Home / News / News archive / 2010 / August 2010 / 150 million milestone in treating river blindness

150 million milestone in treating river blindness

International blindness charity Sightsavers has just treated its 150 millionth person against tropical disease river blindness.

As the biggest cause of blindness in Africa, it is estimated that as many as one million people are blind or have had their sight badly damaged by river blindness.

The disease is spread by a small black fly that lives by fast-flowing rivers. When someone gets bitten by the fly, its larvae spread around the body causing itching. If the larvae get into the eye and then die, the body’s reaction causes inflammation and blindness.

About 35 million people are currently infected with river blindness, according to figures from the charity, and roughly 300,000 of them are already irreversibly blind. It tends to affect people in their 30s and 40s, meaning that many children miss out on education because they have to act as full-time carers to older relatives.

But the disease can be prevented by taking just one dose of the drug, ivermectin every year at the cost of about 5p per person.

Drug company Merck has been donating the treatment for the charity to hand out since 1987. “This amazing milestone is an opportunity to thank Sightsavers for the support and commitment it has provided to the programme,” said Merck’s managing director, Deepak Khanna. “As a result of this partnership, the sight of millions of people in some of the most disadvantaged countries is being protected and the programme is recognised as a model of a successful and sustainable developing world health initiative."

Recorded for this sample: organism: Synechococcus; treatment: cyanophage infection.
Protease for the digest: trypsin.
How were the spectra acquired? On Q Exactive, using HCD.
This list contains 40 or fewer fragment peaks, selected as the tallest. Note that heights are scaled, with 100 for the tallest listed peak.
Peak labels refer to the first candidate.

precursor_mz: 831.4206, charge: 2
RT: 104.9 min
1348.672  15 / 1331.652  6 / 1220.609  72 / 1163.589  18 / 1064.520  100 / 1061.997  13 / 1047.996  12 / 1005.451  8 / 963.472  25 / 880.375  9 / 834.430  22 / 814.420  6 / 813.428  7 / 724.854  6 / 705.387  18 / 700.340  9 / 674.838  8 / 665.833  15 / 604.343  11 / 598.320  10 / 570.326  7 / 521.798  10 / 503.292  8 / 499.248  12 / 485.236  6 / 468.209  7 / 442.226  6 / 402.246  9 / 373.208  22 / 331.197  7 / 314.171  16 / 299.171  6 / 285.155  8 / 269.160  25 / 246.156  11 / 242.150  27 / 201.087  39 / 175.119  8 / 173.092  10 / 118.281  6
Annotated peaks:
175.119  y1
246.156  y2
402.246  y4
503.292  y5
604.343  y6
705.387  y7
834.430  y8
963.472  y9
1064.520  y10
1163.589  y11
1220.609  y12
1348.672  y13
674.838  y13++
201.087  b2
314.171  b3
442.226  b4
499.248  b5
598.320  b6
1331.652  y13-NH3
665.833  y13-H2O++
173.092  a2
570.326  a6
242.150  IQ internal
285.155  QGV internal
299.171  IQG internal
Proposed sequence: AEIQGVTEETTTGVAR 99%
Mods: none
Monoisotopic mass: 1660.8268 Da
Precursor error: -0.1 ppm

One of the main challenges in fighting the disease is getting the treatment out to cut-off communities. Sightsavers has helped set up a distribution system where volunteers hand out drugs through community activities and education projects. Under the system, trained village volunteers measure villagers with a colour-marked stick to find out the right dosage.
New evidence from the African Programme for Onchocerciasis Control has found that transmission of the disease can be stopped and the cycle of infection broken if the drug is taken every year for 15-17 years. This suggests that River Blindness could be wiped out in the future.

River blindness is a disease that could – and should – be consigned to medical history just like Smallpox,” said Sightsavers’ Caroline Harper. “Together with our local partners, other international organisations and the immeasurable support of Merck, we’ve come a long way since we started distributing Mectizan 23 years ago, but we still have more to do to help eliminate river blindness as a public health threat,” she told Optometry Today.

Hayley attribution